Washington's Top Power Couples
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LAW & ORDER
Gina & Gene Adams
Inside the Beltway, the private and public sectors often have competing agendas. But in the case of Gina and Gene Adams, mingling the two creates one powerful combination.
Gina is a lawyer and top lobbyist for FedEx, overseeing one of the largest PACs in the US for a company that serves more than 220 countries and territories and delivers eight million packages worldwide. Gene is Washington's chief deputy attorney general, the city government's number-two lawyer, in charge of keeping a city of more than 600,000 people running smoothly. Together the jobs sound like organizational nightmares, but the Adamses have thrived despite the demands of their positions.
Gina spent nine years in the Office of General Counsel at the US Department of Transportation until FedEx called and offered her a job in 1992. Soon after, President Clinton appointed her to the National Commission to Ensure a Strong Competitive Airline Industry, and in 2001 she became senior vice president of government affairs for FedEx. She earned two FedEx Five Star Awards, the highest achievement at the company, for juggling tax, labor, and security issues. She has also received the Lifetime Achievement Award from the National Women of Color, as well as honors from the Black Women's Agenda. And in 2008, The Network Journal named Gina one of its 25 Influential Black Women in Business.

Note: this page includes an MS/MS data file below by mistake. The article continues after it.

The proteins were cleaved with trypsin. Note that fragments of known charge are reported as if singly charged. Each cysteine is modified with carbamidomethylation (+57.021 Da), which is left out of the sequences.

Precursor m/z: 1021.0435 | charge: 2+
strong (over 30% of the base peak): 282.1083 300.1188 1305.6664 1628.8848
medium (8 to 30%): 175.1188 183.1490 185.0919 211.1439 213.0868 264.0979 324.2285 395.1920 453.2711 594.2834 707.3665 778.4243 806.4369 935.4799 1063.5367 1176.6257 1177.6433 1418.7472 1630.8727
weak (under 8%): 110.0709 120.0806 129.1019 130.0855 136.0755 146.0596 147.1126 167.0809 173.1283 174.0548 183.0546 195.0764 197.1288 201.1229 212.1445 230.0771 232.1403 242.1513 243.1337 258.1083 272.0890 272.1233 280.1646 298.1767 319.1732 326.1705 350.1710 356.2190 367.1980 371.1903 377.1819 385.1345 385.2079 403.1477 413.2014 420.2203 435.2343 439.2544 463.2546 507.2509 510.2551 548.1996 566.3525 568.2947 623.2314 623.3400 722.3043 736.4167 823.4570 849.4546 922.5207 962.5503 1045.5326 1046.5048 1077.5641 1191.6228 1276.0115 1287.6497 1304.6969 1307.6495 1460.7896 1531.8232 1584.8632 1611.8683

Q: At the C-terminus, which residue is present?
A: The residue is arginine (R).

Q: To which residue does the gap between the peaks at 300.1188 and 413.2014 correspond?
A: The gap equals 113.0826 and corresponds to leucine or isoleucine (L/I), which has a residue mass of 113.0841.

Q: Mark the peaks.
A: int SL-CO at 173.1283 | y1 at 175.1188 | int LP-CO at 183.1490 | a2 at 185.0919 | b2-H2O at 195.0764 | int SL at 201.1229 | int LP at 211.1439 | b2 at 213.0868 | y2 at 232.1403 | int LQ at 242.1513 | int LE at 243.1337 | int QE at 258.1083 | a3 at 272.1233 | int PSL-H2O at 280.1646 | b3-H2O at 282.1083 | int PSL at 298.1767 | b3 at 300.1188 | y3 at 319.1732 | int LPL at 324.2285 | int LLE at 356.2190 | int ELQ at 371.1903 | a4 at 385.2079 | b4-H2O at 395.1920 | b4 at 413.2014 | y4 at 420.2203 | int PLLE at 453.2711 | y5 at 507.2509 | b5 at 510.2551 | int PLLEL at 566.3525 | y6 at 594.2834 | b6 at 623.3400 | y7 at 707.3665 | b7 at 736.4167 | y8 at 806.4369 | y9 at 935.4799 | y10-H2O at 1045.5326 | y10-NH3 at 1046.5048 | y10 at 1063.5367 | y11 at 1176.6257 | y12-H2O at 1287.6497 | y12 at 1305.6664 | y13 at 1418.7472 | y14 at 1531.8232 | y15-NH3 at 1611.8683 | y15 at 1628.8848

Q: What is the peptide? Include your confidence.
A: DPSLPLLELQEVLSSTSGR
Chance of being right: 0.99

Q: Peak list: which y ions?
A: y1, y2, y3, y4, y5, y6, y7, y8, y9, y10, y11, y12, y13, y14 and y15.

Gene's work deals with everything from civil and criminal litigation to real estate, municipal bonds, and economic development. His assignments are dictated by the city's mayor. "Policies change from administration to administration, which means my job constantly changes, keeping me on my toes," says Gene. "I'm never bored." Both say the constant evolution of their jobs keeps them motivated. "I love walking in the door with an agenda and then watching it be completely swept away," says Gina.
The flexibility of their combined schedules gives them time to cart around their 13-year-old son, Spenser—"We put in long hours, but we pace them; if one day is shorter, the next day is longer. We do that as well as we can around other obligations. One will pick up the slack if the other can't be there because of the work," admits Gina—and a weekend house in Leesburg gives them a chance to unwind away from the city. But they wouldn't give up the District for the world. "Washington is perfect. It has all the trappings of a big city without the anonymity," says Gina.
PHOTOGRAPHY BY KIP DAWKINS
Celebrating the White House Correspondents’ Association’s annual dinner at Carnegie Library.